Older People. Sharing Stories
Shine publishes a printed magazine, full of older people’s stories. Since 2020, we’ve delivered over 100,000 copies of the magazine to older people in Leeds who are isolated or lonely. We’ve featured opinions, memories, life-stories, health tips, information and more – all from and for older people. Everyone has a story to tell: there is no such thing as an ‘ordinary’ life.
In the latest issue of Shine we talk to world-renowned artist Ashley Jackson about his love for the Yorkshire Moors and why he’ll always paint with watercolours. We talk to older people who have volunteered after they retire and discover what they get out of giving their time up for others. Sheila Wainright tells us about her robot cats and why they’re great for people living with dementia. We go behind the scenes at Shine and put the spotlight on our writing team for a Storytelling Special. There’s a double helping of Grand Days Out - to Otley and Meanwood Valley Urban Farm. And we look back to the 1960s, the glory years of rugby at Wakefield Trinity, with memories of the infamous 'Watersplash Final' of 68. Plus our usual mixture of stories from ordinary and extraordinary older people across Leeds and Yorkshire.
Download the latest issue or read a selection of the articles below.
JAN/FEB ISSUE 2024
From the magazine
Hands Up - Volunteer
Life after retirement opens up a whole new chapter.
Many of us choose to put their hands up and volunteer their time to help others. We explore the world of the volunteer and meet older people who are giving their time to make Leeds a better place.
WORDS: TOM BAILEY
Paint with Passion
Ashley Jackson has spent his life capturing the Yorkshire Moors in watercolours. His passion for painting began at a young age; he arrived in Linthwaite aged 9, went to art school in Barnsley and opened his own gallery aged 23. Now in his 80s, Ashley is still painting, still trying to capture the spirit of the moors. What motivates him to to keep going out on the Moor with his easel and brushes?
WORDS: RUTH STEINBERG
Love, Life & Robot Cats
Sheila Wainwright is known as “The Cat Woman”. For the past few years, Sheila has been distributing cats to older people in Yorkshire. But these cats aren’t ordinary moggies: they are robot cats. Research has shown that people who live with Alzheimer’s Disease or dementia find the cats soothing and helpful for their mental well-being.
We were curious to find out more.
WORDS: VALERIE WOOD-ROBINSON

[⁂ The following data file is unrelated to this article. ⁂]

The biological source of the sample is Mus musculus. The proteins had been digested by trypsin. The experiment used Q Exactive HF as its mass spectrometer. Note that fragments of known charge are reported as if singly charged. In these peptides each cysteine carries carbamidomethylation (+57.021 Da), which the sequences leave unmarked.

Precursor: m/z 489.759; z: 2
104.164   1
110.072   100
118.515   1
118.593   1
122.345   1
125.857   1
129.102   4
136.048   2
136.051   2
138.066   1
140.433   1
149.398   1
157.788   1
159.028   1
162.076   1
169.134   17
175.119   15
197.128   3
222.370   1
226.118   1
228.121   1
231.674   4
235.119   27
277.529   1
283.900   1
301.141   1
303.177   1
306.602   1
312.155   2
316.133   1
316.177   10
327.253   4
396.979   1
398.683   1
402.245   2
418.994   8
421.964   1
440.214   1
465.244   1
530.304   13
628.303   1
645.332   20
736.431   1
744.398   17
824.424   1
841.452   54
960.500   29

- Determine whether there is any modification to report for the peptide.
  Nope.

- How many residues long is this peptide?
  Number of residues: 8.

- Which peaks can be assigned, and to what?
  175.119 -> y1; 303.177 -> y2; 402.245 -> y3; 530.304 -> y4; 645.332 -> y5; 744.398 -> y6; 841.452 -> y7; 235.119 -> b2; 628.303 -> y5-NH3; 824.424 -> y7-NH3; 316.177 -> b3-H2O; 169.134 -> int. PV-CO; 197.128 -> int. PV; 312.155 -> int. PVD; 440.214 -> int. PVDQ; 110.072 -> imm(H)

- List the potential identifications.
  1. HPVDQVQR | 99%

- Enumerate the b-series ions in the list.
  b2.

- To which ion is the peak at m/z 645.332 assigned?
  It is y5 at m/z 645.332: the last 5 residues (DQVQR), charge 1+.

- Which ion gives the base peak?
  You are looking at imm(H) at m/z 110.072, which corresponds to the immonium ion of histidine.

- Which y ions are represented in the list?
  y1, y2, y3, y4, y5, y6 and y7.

PHOTOGRAPHY: JONATHAN TURNER
A Grand Day Out
A Grand Day Out
MEANWOOD VALLEY FARM
The Shine team commune with the animals at Meanwood Valley Urban Farm
WORDS: DAVID SMITH, MAUREEN KERSHAW,
JUDY WILD, & ANNE CHITTY
PHOTOGRAPHY: DANIEL JOHNSON
Health & Wellbeing
OPEN WATER SWIMIMING
Many of us are familiar with the health benefits of a few laps in the local pool, but what about open water swimming? While the thought of icy temperatures and a mouthful of pond weed may not seem inviting, for some, the idea of taking a dip in a lake or river is pure heaven. Mally Harvey meets swimmer Caroline Smithson to explore the unique health benefits of outdoor swimming.
Some men have a sacred bond with their shed: it’s a solitary haven to escape daily stresses and concentrate on their hobby. In recent years, sheds have become communal spaces where men gather to share ideas and experiences. Shedding can address serious issues, especially for older men, who face particular mental health
challenges during retirement and bereavement. The Morley Shed is one such communal haven. Lorraine Harding visited to find out more about the role of sheds for men keeping mentally well.
Memories of .......
Our Sporting Life
The 1960s were a very special time for fans of rugby in Wakefield. The Wakefield Trinity team smashed all records and won every trophy and league going. A match that sticks in any Wakefield fan’s mind is the Watersplash Final of 1968: a waterlogged pitch; a controversial referee; and an ill-fated final kick. The Shine Team spoke to a group of older fans (and one ex-player) at Wakefield Trinity’s Belle Vue ground to gather their memories of the club’s Golden Years in the 1960s.
All over Leeds and West Yorkshire, older people are hopping on to the bus, brandishing their Senior Pass. That little plastic rectangle is their ticket to freedom, connecting them to friends, family and social groups. We meet four individuals, each with a unique reason for relying on the bus.
Shine On is the podcast where older people share stories. Season One of the Shine On focuses on creativity. We meet creative older people in Leeds and find out about their lives. You can listen to podcast below or subscribe on Apple Podcasts, Spotify or wherever you get your podcasts. A new podcast is uploaded every Thursday. Shine On is brought to you by the makers of Shine Magazine, with support from Chapel FM. Season One is funded by Leeds Inspired.
SHINE ON - IN THE SPOTLIGHT - COMPELLED TO CREATE
Evelyn Friend is a visual artist who uses watercolours and lino-print to create beautiful landscapes and scenes of Yorkshire. She always had an interest in art, but it was only when she got older that she found the space and time to put creativity at the centre of her life. Evelyn speaks to Lorraine Harding about her life, her art and what compels her to create.